Apr 14, 2007
As space systems age or operate beyond their planned life spans, the U.S. Air Force Space Command (AFSPC) needs to understand how budgeting for the maintenance and sustainment of the ground segments under its purview affects the performance of their associated space systems. Current metrics for monitoring the performance of the systems' ground segments need to be reexamined so that the links between budgetary investments in maintenance and sustainment and overall space system operational performance can be quantified. The RAND Corporation's Project AIR FORCE (PAF) developed a framework for analysis that predicts how well a space system will perform its operational mission, given various levels of maintenance resources allocated. The framework includes these key features:
This top-down approach places the components of the systems' ground segments in context and indicates which components are most problematic to the overall system and therefore deserving of the highest level of attention in failure and repair data-collection and analysis. This framework is in contrast to models that analyze the failure rates of each of the many components in the ground segments, along with the time required to restore function. The latter approach alone does not capture the full behavior of the system or predict the full cost of ensuring consistent and accurate service to users.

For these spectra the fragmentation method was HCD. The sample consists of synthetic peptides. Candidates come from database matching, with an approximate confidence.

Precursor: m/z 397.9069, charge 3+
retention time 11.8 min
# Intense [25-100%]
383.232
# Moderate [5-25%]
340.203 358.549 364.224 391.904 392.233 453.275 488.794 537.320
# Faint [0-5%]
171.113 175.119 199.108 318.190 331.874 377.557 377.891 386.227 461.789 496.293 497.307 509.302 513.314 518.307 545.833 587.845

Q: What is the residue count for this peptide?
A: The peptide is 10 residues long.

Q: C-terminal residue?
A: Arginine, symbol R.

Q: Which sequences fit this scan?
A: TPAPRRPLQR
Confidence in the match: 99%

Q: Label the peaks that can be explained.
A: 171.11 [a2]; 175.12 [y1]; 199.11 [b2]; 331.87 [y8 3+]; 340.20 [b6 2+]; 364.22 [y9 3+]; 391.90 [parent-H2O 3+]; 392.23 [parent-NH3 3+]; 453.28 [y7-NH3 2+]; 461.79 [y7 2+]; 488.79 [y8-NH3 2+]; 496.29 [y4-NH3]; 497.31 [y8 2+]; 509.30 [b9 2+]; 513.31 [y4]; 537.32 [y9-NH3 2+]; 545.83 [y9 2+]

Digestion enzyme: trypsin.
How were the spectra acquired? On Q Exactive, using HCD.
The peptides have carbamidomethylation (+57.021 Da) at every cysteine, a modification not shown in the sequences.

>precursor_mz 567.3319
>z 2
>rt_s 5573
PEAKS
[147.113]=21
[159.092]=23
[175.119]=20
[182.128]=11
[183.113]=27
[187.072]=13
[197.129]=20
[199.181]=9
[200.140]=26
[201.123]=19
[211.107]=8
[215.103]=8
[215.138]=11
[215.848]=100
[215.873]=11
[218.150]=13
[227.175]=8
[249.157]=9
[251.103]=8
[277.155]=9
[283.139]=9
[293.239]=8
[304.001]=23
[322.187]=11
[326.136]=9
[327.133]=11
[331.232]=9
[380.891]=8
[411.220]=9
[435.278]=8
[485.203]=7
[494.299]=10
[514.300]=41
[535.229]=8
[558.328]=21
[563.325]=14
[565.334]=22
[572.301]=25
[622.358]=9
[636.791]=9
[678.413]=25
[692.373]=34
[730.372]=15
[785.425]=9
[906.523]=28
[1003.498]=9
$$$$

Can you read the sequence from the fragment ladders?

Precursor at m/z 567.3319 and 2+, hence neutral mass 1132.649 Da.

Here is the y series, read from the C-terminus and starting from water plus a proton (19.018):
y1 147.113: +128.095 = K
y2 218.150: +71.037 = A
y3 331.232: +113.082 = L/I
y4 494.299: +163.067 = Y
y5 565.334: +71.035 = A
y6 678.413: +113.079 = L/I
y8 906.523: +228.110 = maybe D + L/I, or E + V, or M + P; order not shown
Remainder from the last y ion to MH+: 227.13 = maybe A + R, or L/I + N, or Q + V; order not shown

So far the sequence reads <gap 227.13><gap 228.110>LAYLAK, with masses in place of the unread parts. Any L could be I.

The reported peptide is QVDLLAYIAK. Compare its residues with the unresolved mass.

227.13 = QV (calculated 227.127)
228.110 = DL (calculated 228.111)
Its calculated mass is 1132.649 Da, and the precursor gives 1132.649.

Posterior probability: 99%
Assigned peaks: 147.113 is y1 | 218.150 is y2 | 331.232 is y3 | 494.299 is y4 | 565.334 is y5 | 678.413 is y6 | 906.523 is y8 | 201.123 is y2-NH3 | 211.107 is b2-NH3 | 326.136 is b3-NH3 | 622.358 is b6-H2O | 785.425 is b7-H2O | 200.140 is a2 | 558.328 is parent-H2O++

To illustrate this framework, PAF focused on the Air Force's Global Positioning System (GPS), a satellite-based system that provides accurate location and timing data for military and civilian users. For GPS, the appropriate measure of operational performance is how well the system provides location and timing data. Specifically, the analysis explored the metric of how much variance there is over time in the location and time estimates the system provides to users. PAF examined the effect of the reliability of one subsystem of the GPS ground segment, the ground antennas, on that performance metric. The antennas send updates from the ground monitoring stations and Master Control Station to the system's satellites and are thus critical for maintaining the accuracy of the system. PAF determined predictive curves for how the mean time between critical failures and mean time to restore function of the GPS ground antennas quantitatively determine the accuracy of a user's GPS location estimate.
Next steps would be to expand the work to the remaining subsystems of the GPS ground segment and to link the PAF pilot framework with ongoing component-level work at AFSPC. The result should be a complete, predictive model of GPS that reveals how dollars allocated in the budget affect overall performance of the system.